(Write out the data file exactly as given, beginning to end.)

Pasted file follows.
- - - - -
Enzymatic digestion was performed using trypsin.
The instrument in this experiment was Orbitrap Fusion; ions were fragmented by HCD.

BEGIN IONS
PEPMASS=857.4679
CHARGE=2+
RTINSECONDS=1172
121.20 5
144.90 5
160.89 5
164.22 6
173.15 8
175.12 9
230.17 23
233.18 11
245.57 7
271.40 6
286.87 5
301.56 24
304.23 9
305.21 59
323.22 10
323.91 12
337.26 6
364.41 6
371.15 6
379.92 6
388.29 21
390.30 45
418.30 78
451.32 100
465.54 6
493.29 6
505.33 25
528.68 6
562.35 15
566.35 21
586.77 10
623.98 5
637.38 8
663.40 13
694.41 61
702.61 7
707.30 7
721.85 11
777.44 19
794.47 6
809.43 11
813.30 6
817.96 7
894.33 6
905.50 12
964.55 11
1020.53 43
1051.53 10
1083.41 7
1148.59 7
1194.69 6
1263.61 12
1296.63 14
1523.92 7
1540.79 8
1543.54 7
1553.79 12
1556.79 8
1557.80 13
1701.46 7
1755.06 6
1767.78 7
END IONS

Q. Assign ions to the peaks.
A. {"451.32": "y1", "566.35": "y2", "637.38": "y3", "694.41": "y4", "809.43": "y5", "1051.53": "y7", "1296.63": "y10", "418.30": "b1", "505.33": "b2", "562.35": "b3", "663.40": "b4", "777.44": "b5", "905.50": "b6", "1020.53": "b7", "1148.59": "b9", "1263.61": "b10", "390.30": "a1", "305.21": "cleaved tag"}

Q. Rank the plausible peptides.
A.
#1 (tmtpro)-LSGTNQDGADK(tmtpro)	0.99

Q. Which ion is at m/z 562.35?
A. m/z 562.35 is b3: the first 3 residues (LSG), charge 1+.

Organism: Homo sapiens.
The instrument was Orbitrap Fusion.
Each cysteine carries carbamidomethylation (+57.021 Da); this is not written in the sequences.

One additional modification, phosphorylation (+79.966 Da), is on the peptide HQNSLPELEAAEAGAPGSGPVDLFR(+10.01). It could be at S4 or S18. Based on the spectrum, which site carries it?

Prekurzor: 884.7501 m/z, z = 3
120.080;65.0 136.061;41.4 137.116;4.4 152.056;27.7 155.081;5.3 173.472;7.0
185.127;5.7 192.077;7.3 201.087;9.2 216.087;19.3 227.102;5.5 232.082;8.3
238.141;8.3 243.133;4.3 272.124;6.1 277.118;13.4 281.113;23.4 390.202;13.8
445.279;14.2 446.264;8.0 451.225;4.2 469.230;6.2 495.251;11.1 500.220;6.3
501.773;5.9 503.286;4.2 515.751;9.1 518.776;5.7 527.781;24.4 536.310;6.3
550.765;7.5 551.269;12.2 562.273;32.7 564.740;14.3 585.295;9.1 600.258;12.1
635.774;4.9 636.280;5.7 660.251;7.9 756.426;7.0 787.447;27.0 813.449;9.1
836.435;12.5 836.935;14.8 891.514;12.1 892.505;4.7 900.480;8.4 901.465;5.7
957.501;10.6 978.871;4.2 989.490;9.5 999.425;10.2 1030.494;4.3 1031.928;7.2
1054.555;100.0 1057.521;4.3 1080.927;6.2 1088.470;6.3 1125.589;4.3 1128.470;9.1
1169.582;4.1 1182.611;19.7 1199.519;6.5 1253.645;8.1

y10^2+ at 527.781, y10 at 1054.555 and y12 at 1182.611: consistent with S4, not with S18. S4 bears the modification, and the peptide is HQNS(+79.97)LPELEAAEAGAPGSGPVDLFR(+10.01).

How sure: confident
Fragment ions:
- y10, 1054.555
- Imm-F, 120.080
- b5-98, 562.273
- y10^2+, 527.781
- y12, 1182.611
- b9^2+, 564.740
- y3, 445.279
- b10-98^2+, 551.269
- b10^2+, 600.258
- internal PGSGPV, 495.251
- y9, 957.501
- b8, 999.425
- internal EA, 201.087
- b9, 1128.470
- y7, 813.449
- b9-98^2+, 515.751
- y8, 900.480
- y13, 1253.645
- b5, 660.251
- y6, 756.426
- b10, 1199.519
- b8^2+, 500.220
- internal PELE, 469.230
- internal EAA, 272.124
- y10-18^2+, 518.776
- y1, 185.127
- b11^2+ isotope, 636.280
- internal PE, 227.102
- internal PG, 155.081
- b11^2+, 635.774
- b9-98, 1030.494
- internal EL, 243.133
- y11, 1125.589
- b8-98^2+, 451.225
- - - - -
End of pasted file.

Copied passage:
Enzymatic digestion was performed using trypsin.
The instrument in this experiment was Orbitrap Fusion; ions were fragmented by HCD.

BEGIN IONS
PEPMASS=857.4679
CHARGE=2+
RTINSECONDS=1172
121.20 5
144.90 5
160.89 5
164.22 6
173.15 8
175.12 9
230.17 23
233.18 11
245.57 7
271.40 6
286.87 5
301.56 24
304.23 9
305.21 59
323.22 10
323.91 12
337.26 6
364.41 6
371.15 6
379.92 6
388.29 21
390.30 45
418.30 78
451.32 100
465.54 6
493.29 6
505.33 25
528.68 6
562.35 15
566.35 21
586.77 10
623.98 5
637.38 8
663.40 13
694.41 61
702.61 7
707.30 7
721.85 11
777.44 19
794.47 6
809.43 11
813.30 6
817.96 7
894.33 6
905.50 12
964.55 11
1020.53 43
1051.53 10
1083.41 7
1148.59 7
1194.69 6
1263.61 12
1296.63 14
1523.92 7
1540.79 8
1543.54 7
1553.79 12
1556.79 8
1557.80 13
1701.46 7
1755.06 6
1767.78 7
END IONS

Q. Assign ions to the peaks.
A. {"451.32": "y1", "566.35": "y2", "637.38": "y3", "694.41": "y4", "809.43": "y5", "1051.53": "y7", "1296.63": "y10", "418.30": "b1", "505.33": "b2", "562.35": "b3", "663.40": "b4", "777.44": "b5", "905.50": "b6", "1020.53": "b7", "1148.59": "b9", "1263.61": "b10", "390.30": "a1", "305.21": "cleaved tag"}

Q. Rank the plausible peptides.
A.
#1 (tmtpro)-LSGTNQDGADK(tmtpro)	0.99

Q. Which ion is at m/z 562.35?
A. m/z 562.35 is b3: the first 3 residues (LSG), charge 1+.

Organism: Homo sapiens.
The instrument was Orbitrap Fusion.
Each cysteine carries carbamidomethylation (+57.021 Da); this is not written in the sequences.

One additional modification, phosphorylation (+79.966 Da), is on the peptide HQNSLPELEAAEAGAPGSGPVDLFR(+10.01). It could be at S4 or S18. Based on the spectrum, which site carries it?

Prekurzor: 884.7501 m/z, z = 3
120.080;65.0 136.061;41.4 137.116;4.4 152.056;27.7 155.081;5.3 173.472;7.0
185.127;5.7 192.077;7.3 201.087;9.2 216.087;19.3 227.102;5.5 232.082;8.3
238.141;8.3 243.133;4.3 272.124;6.1 277.118;13.4 281.113;23.4 390.202;13.8
445.279;14.2 446.264;8.0 451.225;4.2 469.230;6.2 495.251;11.1 500.220;6.3
501.773;5.9 503.286;4.2 515.751;9.1 518.776;5.7 527.781;24.4 536.310;6.3
550.765;7.5 551.269;12.2 562.273;32.7 564.740;14.3 585.295;9.1 600.258;12.1
635.774;4.9 636.280;5.7 660.251;7.9 756.426;7.0 787.447;27.0 813.449;9.1
836.435;12.5 836.935;14.8 891.514;12.1 892.505;4.7 900.480;8.4 901.465;5.7
957.501;10.6 978.871;4.2 989.490;9.5 999.425;10.2 1030.494;4.3 1031.928;7.2
1054.555;100.0 1057.521;4.3 1080.927;6.2 1088.470;6.3 1125.589;4.3 1128.470;9.1
1169.582;4.1 1182.611;19.7 1199.519;6.5 1253.645;8.1

y10^2+ at 527.781, y10 at 1054.555 and y12 at 1182.611: consistent with S4, not with S18. S4 bears the modification, and the peptide is HQNS(+79.97)LPELEAAEAGAPGSGPVDLFR(+10.01).

How sure: confident
Fragment ions:
- y10, 1054.555
- Imm-F, 120.080
- b5-98, 562.273
- y10^2+, 527.781
- y12, 1182.611
- b9^2+, 564.740
- y3, 445.279
- b10-98^2+, 551.269
- b10^2+, 600.258
- internal PGSGPV, 495.251
- y9, 957.501
- b8, 999.425
- internal EA, 201.087
- b9, 1128.470
- y7, 813.449
- b9-98^2+, 515.751
- y8, 900.480
- y13, 1253.645
- b5, 660.251
- y6, 756.426
- b10, 1199.519
- b8^2+, 500.220
- internal PELE, 469.230
- internal EAA, 272.124
- y10-18^2+, 518.776
- y1, 185.127
- b11^2+ isotope, 636.280
- internal PE, 227.102
- internal PG, 155.081
- b11^2+, 635.774
- b9-98, 1030.494
- internal EL, 243.133
- y11, 1125.589
- b8-98^2+, 451.225